"Vehicular cycling" is a self-imposed term by John Forester and company, who have adopted it as the name for their extreme, libertarian, elitist philosophy. I've had long bike commutes, including an hour commute each way to Mississauga from Toronto at one point. I would have been just as happy then to have a bike path or cycle tracks along the entire route. So I don't think distance has anything to do with it.

This article totally connects with two experiences I had on Tuesday. On my ride to work along Wellesley, I passed a slower cyclist on the left which caused a driver to honk at me, accelerate past me and brake hard for the already stopped traffic (quite embarrassing for the driver who was left stuck in traffic 30 metres from the honk point). That evening along Bloor W., I drove behind a cyclist doing about 30kmh for at least 8 blocks - and all the traffic behind me seemed just fine with that.

The two events left me to contemplate whether a driver's reaction to such situations is predetermined based on their experience. If drivers along Bloor are collectively used to the minor inconvenience of driving behind a cyclist, then their reaction is conditioned to an extent. The driver I met on Wellesley didn't seem forgiving at all, but is that because of their experience with other cyclists?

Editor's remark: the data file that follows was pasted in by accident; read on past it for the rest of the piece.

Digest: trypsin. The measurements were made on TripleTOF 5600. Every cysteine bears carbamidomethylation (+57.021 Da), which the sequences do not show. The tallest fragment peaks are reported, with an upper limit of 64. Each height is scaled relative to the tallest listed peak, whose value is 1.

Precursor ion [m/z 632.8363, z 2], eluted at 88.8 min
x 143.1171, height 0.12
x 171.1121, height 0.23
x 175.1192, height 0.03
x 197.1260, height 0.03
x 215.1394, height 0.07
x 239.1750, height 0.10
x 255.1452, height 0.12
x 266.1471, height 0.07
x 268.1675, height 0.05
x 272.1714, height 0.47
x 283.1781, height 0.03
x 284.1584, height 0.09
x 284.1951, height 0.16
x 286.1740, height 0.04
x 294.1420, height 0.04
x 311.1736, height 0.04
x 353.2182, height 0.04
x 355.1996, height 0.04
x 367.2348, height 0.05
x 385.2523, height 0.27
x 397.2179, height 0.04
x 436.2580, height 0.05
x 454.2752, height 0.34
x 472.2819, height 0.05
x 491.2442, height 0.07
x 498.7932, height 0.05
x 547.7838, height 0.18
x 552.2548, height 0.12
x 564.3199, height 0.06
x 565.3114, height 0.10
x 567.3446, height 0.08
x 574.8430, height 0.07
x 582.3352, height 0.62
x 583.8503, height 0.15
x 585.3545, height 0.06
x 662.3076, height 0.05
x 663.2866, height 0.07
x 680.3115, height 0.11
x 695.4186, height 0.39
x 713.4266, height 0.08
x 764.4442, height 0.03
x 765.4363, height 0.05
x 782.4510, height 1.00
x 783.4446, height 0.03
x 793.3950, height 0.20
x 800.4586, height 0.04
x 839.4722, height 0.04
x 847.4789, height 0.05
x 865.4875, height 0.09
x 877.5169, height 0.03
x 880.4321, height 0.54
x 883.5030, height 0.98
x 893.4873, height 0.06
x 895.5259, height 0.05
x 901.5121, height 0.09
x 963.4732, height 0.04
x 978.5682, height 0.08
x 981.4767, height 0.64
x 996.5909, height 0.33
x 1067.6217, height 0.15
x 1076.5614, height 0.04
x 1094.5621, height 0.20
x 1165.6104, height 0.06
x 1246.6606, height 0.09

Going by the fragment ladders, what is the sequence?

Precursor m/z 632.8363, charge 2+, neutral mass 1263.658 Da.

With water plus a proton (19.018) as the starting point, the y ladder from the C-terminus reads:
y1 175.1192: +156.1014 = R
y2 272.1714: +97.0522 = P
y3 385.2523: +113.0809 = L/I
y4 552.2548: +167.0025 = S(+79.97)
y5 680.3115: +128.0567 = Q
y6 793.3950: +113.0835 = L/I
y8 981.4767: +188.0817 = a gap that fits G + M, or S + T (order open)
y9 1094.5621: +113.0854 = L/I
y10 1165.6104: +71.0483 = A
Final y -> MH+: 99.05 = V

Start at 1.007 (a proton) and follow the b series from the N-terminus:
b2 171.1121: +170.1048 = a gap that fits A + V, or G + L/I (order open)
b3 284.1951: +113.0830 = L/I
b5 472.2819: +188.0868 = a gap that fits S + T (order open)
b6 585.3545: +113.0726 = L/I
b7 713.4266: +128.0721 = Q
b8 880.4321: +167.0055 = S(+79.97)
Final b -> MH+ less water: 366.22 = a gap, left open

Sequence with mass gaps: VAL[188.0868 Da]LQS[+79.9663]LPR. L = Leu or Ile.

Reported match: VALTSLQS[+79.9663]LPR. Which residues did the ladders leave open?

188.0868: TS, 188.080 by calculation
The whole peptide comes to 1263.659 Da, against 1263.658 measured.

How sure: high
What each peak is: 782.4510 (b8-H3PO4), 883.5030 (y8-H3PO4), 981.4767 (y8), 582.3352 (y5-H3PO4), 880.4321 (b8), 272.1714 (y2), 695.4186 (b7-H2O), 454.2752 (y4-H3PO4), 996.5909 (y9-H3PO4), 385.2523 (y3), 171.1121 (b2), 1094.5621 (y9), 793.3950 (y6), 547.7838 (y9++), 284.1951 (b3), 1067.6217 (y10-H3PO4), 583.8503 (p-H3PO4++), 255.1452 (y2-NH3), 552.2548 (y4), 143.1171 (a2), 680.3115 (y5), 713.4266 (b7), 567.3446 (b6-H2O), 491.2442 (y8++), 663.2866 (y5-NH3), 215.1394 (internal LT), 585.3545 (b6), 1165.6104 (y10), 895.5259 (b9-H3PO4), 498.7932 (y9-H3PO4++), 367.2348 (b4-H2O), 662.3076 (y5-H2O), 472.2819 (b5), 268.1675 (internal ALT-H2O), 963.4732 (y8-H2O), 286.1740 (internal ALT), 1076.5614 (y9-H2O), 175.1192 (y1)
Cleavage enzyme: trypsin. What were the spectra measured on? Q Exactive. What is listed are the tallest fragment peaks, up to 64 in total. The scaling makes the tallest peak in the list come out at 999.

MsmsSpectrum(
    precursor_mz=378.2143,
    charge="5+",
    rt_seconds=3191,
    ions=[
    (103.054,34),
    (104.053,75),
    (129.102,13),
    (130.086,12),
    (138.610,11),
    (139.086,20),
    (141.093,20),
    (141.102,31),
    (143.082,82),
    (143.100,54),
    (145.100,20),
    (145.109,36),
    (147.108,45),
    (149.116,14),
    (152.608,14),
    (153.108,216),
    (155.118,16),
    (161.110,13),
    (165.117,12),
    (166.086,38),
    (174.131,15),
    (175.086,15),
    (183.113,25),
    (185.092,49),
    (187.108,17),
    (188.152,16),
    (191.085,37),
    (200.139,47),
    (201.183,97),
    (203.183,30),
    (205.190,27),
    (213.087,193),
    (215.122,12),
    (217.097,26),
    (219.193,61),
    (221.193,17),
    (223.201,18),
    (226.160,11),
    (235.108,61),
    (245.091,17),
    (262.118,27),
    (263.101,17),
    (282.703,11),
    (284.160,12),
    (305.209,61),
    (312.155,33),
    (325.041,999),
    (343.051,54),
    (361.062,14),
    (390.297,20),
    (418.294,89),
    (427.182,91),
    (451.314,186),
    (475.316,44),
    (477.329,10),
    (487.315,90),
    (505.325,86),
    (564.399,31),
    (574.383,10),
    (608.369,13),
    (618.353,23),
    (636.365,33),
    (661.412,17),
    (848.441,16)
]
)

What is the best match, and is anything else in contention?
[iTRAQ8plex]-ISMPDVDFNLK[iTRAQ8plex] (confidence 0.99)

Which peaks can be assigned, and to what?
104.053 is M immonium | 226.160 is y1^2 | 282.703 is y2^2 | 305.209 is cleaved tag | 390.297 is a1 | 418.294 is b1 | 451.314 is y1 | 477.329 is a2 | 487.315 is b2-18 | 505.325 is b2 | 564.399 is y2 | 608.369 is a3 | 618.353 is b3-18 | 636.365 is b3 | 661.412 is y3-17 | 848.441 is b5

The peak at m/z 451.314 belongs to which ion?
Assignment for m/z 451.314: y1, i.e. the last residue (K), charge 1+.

My question is simply this: Is a driver's response to a traffic situation predetermined relative to their driving experience?

It sounds simple perhaps, but I suspect it may be a governing factor in the psychology of drivers. And if so, that is something to consider when a driver honks at you - it's not your actions so much, but the collective experiences that dictate the driver's reaction to a given situation.

Toronto's painted bike lanes just need to be made a smidgeon wider and then they would be much more forgiving by allowing faster riders to pass slower riders without overly encroaching on the sacred road (assuming the velocity-impaired cyclist can keep a reasonably straight line). Surely not too much to ask.

Now, the new Sherbourne bike lane is wide enough, in spots, to allow careful passing, but let me relate what happened there last week: